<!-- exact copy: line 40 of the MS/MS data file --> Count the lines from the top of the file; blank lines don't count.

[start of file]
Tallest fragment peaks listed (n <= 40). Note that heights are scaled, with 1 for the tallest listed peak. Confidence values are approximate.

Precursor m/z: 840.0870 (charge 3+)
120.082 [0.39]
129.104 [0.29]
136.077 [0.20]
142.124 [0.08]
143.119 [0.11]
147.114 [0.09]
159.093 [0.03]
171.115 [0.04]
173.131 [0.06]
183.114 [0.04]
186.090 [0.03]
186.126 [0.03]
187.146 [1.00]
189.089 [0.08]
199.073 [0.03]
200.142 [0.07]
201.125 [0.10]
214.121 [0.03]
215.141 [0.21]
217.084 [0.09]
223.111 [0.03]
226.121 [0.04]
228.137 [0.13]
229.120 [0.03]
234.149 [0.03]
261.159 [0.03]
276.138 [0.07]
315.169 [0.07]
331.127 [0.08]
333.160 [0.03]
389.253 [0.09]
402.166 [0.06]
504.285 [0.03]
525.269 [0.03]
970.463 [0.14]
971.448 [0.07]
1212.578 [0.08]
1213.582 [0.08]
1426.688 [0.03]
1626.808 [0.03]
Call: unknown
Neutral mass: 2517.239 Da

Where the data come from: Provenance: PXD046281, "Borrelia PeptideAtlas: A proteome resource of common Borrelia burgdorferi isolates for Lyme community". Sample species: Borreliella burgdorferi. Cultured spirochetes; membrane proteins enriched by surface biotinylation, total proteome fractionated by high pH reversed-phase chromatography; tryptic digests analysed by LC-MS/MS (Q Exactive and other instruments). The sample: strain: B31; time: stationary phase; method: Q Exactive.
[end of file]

1213.582 [0.08]